Flood Risk Management and Modelling Competition

Closed 30 Sep 2016

Opened 26 May 2016

Results updated 31 Jan 2017

Cumbria flood competition winners announced

Floods Minister Thérèse Coffey has today awarded Jeremy Benn Associates and Lancaster University the top prize in a floods competition to find innovative ways to tackle flooding focusing on the Eden catchment in Cumbria.

The competition saw experts across the world make use of the 10,000 datasets released by Defra under its open data accelerator programme released by Defra and the Environment Agency to develop new ways to combat flooding –

The winning entries will now help development of the Cumbrian Pioneer Project, one of the four new trailblazing projects the government will be launching as part of its forthcoming 25 Year Plan for the Environment.  

Floods Minister Thérèse Coffey said:

“I would like to congratulate all the winners of our Cumbria Flood Modelling Competition and thank them for taking time to help with a hugely important issue.

“This competition has been a fantastic opportunity to benefit from the wisdom and creativity of floods experts from around the world. We will now be able to use these new ideas and insight to help better protect not just Cumbria’s people, businesses and infrastructure from flooding but communities across the nation.”

Jeremy Benn Associates and Lancaster University’s entry champions the use of new data and whole-catchment modelling to generate a much wider range of realistic extreme event scenarios than is normally used.

Proposed measures include:

  • Natural flood risk management, including large scale flood storage in the lower catchment
  • Improved interpretations of flood warnings
  • Interactive maps showing property-level impacts based on detailed models

Barry Hankin from Jeremy Benn Associates and Lancaster University’s winning team said:

“It is a real honour to have received the top prize in Defra's competition. Our entry builds on over 10 years of academic research and industry innovation, combining advances in computer modelling and data analysis with local engagement.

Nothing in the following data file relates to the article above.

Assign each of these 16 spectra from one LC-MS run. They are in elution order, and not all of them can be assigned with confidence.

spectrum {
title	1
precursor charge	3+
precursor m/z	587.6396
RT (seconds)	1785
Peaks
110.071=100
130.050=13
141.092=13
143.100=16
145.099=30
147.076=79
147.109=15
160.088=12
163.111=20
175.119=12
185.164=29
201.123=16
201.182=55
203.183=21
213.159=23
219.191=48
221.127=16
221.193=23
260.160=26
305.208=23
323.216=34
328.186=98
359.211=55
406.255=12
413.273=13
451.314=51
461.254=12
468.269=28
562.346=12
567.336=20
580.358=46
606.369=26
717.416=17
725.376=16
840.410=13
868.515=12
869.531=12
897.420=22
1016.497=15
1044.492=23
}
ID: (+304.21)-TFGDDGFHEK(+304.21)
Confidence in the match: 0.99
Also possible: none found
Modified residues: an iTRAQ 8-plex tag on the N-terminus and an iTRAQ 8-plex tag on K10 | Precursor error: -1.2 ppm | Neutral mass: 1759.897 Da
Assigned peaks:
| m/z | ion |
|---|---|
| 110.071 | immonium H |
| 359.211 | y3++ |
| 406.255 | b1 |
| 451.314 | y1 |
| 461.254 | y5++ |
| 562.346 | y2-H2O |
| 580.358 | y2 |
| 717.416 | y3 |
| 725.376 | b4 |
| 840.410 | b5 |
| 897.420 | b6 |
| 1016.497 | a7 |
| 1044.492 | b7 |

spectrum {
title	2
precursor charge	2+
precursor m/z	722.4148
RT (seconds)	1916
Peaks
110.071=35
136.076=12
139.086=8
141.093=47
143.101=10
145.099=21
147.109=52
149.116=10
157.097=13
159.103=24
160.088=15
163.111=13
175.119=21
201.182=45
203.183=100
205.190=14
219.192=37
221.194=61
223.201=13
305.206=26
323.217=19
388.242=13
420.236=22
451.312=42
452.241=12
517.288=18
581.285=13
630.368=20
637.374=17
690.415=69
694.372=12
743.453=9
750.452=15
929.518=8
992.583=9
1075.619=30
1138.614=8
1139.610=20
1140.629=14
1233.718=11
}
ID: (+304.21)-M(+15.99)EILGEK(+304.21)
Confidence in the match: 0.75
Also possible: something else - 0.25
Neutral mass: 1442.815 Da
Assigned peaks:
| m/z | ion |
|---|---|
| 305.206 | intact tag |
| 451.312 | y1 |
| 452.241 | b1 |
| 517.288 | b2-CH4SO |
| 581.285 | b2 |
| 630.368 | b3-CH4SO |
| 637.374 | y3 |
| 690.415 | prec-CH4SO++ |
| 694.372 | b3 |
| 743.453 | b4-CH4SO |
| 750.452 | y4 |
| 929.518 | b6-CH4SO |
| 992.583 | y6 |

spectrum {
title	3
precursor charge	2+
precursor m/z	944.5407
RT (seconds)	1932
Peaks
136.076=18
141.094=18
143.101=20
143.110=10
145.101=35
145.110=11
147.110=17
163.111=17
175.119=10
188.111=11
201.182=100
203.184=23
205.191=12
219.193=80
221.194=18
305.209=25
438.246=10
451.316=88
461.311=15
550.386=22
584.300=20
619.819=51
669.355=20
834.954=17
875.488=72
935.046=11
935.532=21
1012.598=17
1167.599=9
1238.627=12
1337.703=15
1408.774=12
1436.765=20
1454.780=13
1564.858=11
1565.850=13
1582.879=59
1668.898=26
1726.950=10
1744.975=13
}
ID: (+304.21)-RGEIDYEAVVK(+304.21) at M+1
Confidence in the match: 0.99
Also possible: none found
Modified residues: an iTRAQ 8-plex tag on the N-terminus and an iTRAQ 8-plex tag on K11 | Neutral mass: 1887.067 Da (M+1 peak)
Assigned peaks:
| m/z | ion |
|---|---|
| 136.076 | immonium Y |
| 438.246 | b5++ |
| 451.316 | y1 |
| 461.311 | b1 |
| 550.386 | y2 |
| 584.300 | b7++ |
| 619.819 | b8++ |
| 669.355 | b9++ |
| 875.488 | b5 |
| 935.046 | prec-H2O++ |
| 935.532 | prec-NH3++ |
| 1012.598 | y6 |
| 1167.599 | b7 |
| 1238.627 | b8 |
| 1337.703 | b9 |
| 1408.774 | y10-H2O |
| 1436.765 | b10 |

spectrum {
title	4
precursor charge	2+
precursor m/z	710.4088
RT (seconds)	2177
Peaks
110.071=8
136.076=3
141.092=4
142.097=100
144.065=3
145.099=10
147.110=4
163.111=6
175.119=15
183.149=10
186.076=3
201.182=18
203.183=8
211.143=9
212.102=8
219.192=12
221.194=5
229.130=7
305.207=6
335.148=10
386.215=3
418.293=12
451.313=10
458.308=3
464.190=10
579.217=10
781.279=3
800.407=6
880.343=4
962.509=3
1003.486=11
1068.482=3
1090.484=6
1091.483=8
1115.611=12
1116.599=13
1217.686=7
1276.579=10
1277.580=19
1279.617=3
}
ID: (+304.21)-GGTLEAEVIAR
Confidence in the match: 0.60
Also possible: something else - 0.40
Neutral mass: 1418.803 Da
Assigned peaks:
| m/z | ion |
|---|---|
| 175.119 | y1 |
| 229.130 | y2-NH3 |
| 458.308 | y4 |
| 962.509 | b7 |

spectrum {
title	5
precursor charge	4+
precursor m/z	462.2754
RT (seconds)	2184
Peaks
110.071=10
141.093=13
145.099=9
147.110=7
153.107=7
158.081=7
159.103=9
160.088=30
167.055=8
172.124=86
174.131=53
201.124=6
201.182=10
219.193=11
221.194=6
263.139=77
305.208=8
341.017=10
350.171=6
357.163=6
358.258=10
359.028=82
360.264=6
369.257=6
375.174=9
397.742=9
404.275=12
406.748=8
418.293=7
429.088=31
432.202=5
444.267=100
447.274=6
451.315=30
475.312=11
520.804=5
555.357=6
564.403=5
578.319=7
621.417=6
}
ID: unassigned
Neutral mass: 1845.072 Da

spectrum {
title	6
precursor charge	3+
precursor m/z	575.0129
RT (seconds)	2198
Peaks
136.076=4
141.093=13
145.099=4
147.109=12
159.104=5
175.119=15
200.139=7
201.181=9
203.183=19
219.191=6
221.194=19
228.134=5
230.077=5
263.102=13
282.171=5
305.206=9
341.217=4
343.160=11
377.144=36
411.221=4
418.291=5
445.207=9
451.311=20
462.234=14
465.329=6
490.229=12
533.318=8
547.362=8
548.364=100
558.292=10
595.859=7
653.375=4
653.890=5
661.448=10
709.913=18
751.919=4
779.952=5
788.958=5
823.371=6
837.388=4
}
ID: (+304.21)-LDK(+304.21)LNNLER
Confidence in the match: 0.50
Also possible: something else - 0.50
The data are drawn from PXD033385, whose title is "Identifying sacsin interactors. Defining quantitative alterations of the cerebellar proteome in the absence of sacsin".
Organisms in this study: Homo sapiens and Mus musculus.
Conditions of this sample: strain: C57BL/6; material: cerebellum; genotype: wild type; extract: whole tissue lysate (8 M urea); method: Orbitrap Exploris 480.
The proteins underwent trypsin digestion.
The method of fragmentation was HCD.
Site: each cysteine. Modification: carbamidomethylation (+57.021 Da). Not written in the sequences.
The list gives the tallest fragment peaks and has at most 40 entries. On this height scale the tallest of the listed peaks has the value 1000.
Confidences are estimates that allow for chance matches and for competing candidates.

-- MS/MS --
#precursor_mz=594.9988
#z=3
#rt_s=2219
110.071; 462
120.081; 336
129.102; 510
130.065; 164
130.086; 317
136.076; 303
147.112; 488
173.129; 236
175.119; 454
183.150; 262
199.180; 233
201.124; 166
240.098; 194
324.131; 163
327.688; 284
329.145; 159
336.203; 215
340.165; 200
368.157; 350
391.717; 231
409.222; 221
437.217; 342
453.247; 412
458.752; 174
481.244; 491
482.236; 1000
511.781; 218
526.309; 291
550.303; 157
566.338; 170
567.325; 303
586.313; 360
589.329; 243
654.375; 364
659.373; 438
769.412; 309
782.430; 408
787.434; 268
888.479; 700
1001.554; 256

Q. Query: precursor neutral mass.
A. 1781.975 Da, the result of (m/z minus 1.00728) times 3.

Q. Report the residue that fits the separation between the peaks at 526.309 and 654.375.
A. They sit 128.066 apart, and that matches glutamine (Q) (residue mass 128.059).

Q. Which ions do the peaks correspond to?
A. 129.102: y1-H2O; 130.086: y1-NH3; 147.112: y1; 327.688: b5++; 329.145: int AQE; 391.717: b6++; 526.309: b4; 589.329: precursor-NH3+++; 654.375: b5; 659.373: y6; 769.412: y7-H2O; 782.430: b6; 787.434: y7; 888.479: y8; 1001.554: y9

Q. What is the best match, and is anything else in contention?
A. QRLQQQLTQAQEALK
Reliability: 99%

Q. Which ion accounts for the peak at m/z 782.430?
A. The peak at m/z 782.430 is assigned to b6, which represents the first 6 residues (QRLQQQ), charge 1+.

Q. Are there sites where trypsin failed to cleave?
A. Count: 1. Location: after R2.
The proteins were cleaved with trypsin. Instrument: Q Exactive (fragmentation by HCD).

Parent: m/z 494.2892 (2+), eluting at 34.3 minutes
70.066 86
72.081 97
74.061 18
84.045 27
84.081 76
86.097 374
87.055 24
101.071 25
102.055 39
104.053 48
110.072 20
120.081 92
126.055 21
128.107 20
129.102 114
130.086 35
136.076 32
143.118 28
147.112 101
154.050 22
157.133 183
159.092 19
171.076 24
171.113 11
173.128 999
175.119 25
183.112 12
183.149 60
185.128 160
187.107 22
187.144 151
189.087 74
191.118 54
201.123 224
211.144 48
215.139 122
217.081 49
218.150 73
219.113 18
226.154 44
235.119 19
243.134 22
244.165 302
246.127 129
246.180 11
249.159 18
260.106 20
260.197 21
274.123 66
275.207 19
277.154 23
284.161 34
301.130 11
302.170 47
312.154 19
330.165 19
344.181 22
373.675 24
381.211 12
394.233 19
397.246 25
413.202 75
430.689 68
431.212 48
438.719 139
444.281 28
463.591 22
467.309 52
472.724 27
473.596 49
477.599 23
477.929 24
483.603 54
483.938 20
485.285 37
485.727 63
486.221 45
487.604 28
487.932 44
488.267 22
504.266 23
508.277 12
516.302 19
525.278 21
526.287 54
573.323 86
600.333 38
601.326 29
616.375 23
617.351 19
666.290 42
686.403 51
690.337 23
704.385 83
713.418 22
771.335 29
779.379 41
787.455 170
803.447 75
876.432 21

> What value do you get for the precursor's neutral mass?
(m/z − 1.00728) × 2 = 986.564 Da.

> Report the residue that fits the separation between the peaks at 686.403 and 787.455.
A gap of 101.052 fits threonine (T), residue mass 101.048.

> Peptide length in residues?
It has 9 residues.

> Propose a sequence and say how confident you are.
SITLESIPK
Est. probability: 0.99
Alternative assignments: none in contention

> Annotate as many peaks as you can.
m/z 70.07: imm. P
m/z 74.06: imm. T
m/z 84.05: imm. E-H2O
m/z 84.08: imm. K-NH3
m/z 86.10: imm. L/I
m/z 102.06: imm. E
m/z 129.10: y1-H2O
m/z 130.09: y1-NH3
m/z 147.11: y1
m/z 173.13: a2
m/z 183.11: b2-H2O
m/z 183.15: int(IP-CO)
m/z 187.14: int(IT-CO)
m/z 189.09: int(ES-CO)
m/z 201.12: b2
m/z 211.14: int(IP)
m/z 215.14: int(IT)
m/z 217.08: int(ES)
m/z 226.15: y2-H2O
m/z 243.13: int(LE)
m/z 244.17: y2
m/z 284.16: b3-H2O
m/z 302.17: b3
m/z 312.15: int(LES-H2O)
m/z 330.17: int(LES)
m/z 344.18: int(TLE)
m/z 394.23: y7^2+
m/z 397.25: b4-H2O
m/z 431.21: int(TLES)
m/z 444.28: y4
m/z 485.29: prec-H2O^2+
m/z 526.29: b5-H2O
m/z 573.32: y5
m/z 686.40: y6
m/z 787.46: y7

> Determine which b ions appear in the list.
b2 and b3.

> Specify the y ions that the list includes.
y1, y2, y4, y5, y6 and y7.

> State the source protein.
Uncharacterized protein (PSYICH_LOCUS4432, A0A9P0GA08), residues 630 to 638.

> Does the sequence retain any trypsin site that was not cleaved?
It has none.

“This prize money will help us to keep looking into flood risk management strategies that include both traditional and nature-based measures, and we're already engaging other river catchment areas to see how our modelling approach to the Eden can be applied elsewhere.”

The prize giving ceremony was held at Defra’s headquarters in Westminster, with runners up Innovation awards going to:

  • Dutch Consortium (Royal Haskoning DHV, Nelen and Schuurmans, Deltares, Delft University of Technology)
  • Sayers and Partners LLP and Horritt Consulting (Paul Sayers and Matt Horritt)
  • Durham University (Sim Reaney and Callum Pearson)

The Dutch entry concentrated on the benefits of integrated and collaborative working between partners and how modelling can be better used to understand how water flows through the catchment.

Sayers and Horritt’s entry looks at how modelling can mirror important aspects of the catchment in order to more accurately assess factors that affect flood risk. 

Durham’s entry supports modelling of map locations to assess where river management techniques could be better used to ‘slow the flow’.